On any other occasion, she might have been reprimanded for staining her skirts, for openly and unapologetically languishing on the bare earth. But in that luxurious moment of solitude, she reclined, limbs splayed, with ample skin left exposed, flushing, and freckling under the sun. All was quiet, save the deep, unfaltering, baritone hum of bees. They sung and soared and swayed above her, going about their secret business with the flowers. The girl gazed wonderingly at them while she- who had until this moment always been frightened or irritated to tears by the creatures- appreciated for the first time their steadfast dedication to their work, their somehow delicate attentiveness to the flowers, and the soft fur on their slight, shivering bodies.
    The more at peace she felt, the more utterly contented she became with the world and her place in it, the heavier her eyelids grew. She had almost drifted off to the land of dreams, intoxicated by the music of bees, the scent of strawberry blossoms, and a faint, inexplicably gratifying ache in her body; the kind that often accompanies unfamiliar and strange, but no less pleasing, forms of exercise. A sigh, at once breathy and breathless, escaped her slightly parted lips, rendered now quite red and unmistakably sweet by berries. The girl, though quite alone, was quite at her leisure.
    Or had been, until the piercing, frantic whinny of her horse brought her quickly to her feet. The girl sprinted out of the berry patch just in time to see her prized stallion- the only soul she had ever trusted to be eternally loyal to her- racing at top speed in the direction of home. Contemplating whether she felt more betrayed, hurt, or annoyed, the girl cautiously scanned the clearing her beloved beast had just vacated, wondering at what could’ve spooked such a powerful animal, when out of the brush came her answer.
    A furry, muscular, growling shadow of a creature prowled forth, every bit as terrifying as it was magnificent. The wolf bared its teeth and flattened its ears as a rumbling, spine-tingling growl ripped from its chest, onyx eyes and ink-black coat glinting in the light of the now setting sun. The girl was petrified and unnerved to say the least, but though she was held to the spot by the icy grip of terror, the inner workings of her mind sped at thrice their usual speed, furiously formulating her next move. However, amidst the brambles of half-formed, panic-stricken thoughts, one truth stood out stubbornly in the girl’s mind; that wolves were not particularly aggressive beings unless threatened or provoked. Her own form- ungainly, lanky, and awkward- was hardly the source of this creature’s hostility.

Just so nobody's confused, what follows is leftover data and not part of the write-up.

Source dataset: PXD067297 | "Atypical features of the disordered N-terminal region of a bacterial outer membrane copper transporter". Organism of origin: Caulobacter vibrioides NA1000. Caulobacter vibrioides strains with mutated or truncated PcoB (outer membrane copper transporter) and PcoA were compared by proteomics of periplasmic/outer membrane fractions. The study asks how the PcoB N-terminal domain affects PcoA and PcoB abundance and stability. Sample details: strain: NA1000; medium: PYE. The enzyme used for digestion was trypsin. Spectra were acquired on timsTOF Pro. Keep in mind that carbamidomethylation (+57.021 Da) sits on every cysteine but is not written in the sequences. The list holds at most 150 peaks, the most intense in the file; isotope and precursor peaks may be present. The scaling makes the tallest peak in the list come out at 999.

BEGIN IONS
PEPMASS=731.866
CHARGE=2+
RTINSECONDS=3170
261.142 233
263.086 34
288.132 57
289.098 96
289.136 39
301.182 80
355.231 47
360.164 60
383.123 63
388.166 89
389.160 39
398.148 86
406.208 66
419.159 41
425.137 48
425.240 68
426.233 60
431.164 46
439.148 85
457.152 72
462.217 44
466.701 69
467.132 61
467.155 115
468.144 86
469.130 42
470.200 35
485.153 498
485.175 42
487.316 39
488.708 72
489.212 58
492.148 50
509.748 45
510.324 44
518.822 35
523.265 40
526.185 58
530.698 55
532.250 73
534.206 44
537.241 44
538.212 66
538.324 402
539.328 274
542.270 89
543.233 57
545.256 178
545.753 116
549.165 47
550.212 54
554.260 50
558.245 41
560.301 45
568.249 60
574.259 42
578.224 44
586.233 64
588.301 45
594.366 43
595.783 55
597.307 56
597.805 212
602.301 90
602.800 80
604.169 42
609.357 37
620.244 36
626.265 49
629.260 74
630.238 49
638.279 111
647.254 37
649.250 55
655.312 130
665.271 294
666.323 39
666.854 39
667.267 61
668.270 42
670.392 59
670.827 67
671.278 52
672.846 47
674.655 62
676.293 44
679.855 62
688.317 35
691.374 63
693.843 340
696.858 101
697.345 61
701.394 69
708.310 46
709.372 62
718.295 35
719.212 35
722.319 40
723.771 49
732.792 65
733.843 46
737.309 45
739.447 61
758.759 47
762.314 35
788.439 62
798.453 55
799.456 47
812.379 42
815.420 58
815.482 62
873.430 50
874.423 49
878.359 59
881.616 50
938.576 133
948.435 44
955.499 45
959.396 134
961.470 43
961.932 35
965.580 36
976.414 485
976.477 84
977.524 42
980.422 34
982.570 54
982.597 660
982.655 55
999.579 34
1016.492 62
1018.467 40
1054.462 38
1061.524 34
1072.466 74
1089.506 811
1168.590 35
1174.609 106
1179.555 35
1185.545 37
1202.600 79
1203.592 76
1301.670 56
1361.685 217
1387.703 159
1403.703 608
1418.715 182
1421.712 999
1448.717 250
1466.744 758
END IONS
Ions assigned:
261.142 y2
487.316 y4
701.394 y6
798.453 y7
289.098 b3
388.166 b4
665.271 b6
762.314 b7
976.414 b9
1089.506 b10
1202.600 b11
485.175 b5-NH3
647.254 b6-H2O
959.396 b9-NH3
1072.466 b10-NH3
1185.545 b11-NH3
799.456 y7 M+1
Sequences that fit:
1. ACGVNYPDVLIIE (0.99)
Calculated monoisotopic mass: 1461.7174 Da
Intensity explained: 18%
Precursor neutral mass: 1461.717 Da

At that moment, something small, furry, and dark scampered at full speed out of the strawberry patch, promptly coming to rest behind the crouching, growling frame of its mother. It was only then that the girl realized she’d mistaken malevolence for motherhood, and her thoughts darted briefly to the state her own mother would be in when and if the girl ever returned home. She gazed admiringly at the mother wolf and cub, and even in the fading light of dusk, she could make out stray bits of strawberry clinging stubbornly to the pup’s coat and muzzle.
    Drawing a deep breath, the girl determined to complete the journey to her grandmother’s house, and as she turned to leave, the wolf hastened to her, piercing her with a deep, knowing stare. Without exchanging any words, the shewolf offered a kind of protection only a mother has the capacity to offer, and the girl understood that the wolf would from now on follow closely behind her; not in the way a predator stalks a victim, but in the way a guardian oversees a ward, ensuring that the girl made it safely to her destination.
    And so it was. The girl ventured bravely on into the heart of the quickly darkening forest as the shewolf and cub followed silently and encouragingly behind, until the moment grandmother opened her door and took the girl lovingly into her arms. The girl was becoming a woman, strong, bold, and shrewd, but protected all the same. And it was an inexpressible comfort that she could mature, peaceful and fortified, in the forest of her foremothers.
    Such is the happy fantasy of fairytales.